Hurricane Katrina El Salvador
Youth Materials
"Living our Faith"  March 5, 2006
St. Paul's Episcopal Church, Cambria, CA
This sermon calls you to a Lent not only of reflecting on faith, but of living your faith.  And it invites you to join me in my mission to Liberia.  It is also based on:
Genesis 9:8-17, Psalm 25:3-9, 1 Peter 3:18-22, Mark 1:9-13
Show me your ways O Lord, and teach me your paths, (psalm 25:3) Amen

A few days ago at the Ash Wednesday service we were called into the observance of a holy Lent: a Lent of fasting and self-denial, penitence and reflection on scripture.  And if this isnít your first Lent as an Episcopalian youíre probably familiar with the practice of penitence and self-reflection during Lent.  But the scripture from Isaiah that we read on Ash Wednesday calls us into a different kind of fasting:
Fasting to loose the bonds of injustice, undo the thongs of the yoke, let the oppressed go free, share your bread with the hungry, bring the homeless into your home, and clothe the naked. (Isaiah 58:6-7 paraphrased)

This reading from Isaiah is calling us not into a Lent of reflecting on our faith, but a Lent of living our faith.

In the gospel reading today Jesus is baptized and then immediately driven out into the wilderness, where he is tempted by satan and waited on by angels.  In Lent we remember this wilderness, and we are ourselves called out into the wilderness, to live out our faith, to be tested, and to be waited on by angels.

Last year I was driven out of my comfortable but unfulfilling life, into the unknown of unemployment.  I felt God calling me to make myself radically available, and I did, but I didnít do it joyfully.  I drug my feet and shook my fist at God, and even when I was convinced that God had left me there to rot, God was there.  It was shortly after Hurricane Katrina, and I felt drawn to be with the people in the Gulf Coast who were suffering, so I went and volunteered doing hurricane relief work for six weeks.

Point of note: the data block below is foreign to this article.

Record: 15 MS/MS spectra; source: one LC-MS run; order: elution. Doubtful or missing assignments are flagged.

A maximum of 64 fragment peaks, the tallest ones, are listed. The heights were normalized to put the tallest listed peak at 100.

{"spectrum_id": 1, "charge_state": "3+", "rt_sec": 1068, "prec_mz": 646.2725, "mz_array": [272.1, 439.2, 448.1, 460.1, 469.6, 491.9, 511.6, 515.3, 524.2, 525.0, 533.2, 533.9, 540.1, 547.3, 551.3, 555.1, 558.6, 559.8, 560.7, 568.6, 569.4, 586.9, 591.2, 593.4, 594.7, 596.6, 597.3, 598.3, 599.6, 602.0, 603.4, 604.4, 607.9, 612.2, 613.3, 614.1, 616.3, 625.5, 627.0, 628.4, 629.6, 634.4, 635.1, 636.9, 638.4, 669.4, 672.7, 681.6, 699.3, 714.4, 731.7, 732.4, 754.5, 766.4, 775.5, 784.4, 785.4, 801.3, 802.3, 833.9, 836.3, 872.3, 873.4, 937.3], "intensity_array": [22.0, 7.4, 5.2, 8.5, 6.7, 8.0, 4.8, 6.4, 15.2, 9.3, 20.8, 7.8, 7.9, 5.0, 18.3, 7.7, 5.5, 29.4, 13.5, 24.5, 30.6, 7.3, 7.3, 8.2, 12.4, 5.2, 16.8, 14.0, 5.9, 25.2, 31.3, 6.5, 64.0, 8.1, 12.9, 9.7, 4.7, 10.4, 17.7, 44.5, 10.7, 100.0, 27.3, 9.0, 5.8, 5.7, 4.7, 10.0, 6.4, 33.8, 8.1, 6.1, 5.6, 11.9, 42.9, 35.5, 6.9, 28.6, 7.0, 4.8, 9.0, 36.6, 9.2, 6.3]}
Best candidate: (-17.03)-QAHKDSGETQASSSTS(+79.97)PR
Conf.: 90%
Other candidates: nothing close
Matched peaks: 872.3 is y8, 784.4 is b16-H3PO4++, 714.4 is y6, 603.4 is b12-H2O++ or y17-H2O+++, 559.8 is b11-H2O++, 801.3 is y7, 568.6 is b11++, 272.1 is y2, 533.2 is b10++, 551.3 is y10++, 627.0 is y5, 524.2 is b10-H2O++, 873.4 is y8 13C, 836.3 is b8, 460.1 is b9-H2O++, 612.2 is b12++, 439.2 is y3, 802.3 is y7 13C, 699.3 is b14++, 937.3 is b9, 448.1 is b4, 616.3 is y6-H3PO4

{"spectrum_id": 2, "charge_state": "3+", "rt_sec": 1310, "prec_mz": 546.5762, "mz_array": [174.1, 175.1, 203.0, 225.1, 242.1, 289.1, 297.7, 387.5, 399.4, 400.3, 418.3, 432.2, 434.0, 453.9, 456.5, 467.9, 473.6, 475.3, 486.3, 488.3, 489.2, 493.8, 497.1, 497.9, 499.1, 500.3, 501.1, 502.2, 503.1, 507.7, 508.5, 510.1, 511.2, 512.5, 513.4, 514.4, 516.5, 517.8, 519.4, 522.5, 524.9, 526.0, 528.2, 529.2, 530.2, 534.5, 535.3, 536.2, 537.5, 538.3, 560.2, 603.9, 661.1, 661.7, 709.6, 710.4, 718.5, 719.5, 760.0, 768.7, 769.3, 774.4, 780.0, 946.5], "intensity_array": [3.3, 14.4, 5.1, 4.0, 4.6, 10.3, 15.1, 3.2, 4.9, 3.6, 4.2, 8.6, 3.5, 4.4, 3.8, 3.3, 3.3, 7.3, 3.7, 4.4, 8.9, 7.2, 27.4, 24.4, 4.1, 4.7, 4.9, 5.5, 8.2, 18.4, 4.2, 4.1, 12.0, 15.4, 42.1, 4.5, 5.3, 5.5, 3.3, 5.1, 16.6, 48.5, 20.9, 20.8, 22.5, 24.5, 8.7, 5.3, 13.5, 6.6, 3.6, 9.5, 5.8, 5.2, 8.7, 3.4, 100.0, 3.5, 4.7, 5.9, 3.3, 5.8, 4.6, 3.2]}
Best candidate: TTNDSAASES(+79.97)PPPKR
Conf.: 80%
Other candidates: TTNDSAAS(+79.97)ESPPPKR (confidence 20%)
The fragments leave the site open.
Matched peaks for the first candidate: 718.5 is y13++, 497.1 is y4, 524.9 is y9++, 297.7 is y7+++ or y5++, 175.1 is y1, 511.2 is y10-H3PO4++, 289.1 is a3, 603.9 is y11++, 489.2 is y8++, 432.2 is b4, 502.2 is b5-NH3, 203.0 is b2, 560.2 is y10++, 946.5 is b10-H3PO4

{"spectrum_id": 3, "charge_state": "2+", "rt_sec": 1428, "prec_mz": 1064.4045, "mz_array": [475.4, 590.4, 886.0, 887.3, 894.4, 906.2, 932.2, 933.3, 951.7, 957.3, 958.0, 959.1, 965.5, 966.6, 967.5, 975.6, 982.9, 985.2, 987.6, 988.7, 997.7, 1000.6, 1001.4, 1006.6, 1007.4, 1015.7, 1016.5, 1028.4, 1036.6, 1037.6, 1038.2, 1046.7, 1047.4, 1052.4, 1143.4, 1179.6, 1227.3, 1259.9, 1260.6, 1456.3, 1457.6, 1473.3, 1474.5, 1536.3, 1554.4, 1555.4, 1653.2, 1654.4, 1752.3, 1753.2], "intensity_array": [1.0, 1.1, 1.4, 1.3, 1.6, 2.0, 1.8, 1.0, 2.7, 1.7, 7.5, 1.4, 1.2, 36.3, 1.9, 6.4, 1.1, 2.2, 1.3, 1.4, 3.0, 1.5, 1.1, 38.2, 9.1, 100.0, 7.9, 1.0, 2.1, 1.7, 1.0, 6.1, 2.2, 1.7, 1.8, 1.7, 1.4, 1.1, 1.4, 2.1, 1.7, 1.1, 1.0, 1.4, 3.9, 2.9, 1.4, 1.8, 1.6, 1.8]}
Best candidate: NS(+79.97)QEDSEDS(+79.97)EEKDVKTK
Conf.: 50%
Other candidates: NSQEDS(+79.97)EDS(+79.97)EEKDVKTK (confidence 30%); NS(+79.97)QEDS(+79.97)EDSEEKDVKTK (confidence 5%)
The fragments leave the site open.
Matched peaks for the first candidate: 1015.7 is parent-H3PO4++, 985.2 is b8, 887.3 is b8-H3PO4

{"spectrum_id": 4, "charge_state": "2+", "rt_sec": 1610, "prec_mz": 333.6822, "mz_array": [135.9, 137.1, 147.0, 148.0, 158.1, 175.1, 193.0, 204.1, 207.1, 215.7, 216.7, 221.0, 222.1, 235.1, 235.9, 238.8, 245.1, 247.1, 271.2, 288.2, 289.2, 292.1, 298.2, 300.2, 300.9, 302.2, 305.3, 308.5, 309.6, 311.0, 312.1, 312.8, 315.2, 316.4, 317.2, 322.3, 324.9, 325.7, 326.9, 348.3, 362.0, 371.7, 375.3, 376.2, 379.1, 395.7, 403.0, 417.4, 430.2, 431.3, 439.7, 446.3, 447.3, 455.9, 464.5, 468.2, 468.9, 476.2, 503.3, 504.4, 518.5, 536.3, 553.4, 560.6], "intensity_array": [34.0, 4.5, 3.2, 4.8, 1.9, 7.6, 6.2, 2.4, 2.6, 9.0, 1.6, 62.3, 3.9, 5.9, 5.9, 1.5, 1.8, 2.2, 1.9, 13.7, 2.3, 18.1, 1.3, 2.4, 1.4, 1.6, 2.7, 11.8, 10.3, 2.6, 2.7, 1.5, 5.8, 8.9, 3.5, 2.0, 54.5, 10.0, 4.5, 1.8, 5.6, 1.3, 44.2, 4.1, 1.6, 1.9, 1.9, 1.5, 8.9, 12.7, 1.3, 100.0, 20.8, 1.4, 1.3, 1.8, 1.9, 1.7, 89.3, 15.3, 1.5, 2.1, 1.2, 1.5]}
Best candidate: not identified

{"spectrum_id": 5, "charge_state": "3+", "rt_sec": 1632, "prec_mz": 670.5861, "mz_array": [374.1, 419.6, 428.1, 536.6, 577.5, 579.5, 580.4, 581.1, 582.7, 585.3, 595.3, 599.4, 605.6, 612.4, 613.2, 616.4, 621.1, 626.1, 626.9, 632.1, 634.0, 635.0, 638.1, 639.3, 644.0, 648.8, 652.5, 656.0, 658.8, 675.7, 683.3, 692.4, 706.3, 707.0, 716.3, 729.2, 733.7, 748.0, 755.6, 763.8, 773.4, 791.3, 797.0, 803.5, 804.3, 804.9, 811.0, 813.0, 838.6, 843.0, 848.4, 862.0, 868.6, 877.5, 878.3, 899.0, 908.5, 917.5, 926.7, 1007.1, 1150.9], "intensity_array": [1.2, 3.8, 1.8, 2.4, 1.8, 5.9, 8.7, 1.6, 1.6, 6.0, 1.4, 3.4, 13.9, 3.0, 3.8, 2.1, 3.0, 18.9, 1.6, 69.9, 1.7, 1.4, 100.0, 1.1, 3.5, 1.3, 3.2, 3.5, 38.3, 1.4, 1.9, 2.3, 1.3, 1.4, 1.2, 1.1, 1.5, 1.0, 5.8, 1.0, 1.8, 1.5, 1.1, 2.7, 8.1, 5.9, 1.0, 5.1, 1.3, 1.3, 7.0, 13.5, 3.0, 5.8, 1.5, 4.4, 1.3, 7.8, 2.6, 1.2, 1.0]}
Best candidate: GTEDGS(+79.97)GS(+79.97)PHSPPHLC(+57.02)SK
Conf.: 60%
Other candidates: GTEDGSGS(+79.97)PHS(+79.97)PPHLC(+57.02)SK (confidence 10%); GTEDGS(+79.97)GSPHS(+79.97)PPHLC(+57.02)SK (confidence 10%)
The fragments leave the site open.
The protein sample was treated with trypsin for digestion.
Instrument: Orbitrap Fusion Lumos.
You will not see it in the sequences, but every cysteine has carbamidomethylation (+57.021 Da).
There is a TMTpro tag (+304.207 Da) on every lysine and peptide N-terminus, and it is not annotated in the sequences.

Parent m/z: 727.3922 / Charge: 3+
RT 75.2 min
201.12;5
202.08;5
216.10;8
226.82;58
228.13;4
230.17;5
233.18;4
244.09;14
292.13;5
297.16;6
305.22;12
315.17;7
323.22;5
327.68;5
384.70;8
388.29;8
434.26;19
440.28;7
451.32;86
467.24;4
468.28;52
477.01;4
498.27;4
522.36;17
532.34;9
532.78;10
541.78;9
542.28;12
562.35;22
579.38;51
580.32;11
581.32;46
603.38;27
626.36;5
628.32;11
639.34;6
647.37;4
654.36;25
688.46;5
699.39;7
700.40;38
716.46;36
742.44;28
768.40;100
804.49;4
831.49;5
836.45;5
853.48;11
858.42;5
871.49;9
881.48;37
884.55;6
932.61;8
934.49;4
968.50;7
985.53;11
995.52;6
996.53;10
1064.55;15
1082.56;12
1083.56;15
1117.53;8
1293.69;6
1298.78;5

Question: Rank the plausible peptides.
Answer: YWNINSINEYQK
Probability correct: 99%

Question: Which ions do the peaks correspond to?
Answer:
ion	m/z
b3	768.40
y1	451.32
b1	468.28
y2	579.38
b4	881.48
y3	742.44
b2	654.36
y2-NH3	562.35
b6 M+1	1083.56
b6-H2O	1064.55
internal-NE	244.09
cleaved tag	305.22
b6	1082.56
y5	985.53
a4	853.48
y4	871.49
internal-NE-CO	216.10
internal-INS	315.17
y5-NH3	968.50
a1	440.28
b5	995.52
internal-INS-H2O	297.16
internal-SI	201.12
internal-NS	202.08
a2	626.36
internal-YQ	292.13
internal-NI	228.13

For those of us who were relief workers, and for the survivors of the storm, that landscape of destruction was our wilderness.  And we were tempted: by anger, by assigning blame, by callousness, losing sight of what was important, doubting Godís purpose, losing faith, becoming overwhelmed by the utter despair that surrounded us, seas of debris that went on as far as the eye could see. 

And yet, God was there.  Just like in the Old Testament reading today, when Noah gets off the arc to a similar scene of the destruction of the world, and God puts a rainbow in the sky as a sign of hope to every living creature.   There were signs like that in Mississippi as well.  For me it was the first bird I saw returning to the coast.  It was a tiny stalk of corn pushing itís way out of a pile of debris, a live oak tree that looked dead but had one small green shoot.  It was the food tents between piles of debris serving free hot meals.  It was the man who came to the Gulf Coast just to sharpen peopleís chain saws.  It was strangers helping each other around every turn.  It was congregations gathering at their ruined churches to sing hymns of thankfulness, and it was people to hug, people to cry with, people to pray with, people to listen to.

One time, I was out with a work crew, and our job was to gut out a house that had been under 32 feet of water.  It was more than two months after the storm, and the house was this deep (waist deep) in stuff.  And it was so congealed together that we couldnít even dig a shovel into it.  We had to clean it out by the handful.  I was in a room, making very little progress, and I could feel the stench and the despair just sinking into me, slowing me down.  And then, the Doxology just popped into my head, and I started singing softly to myself: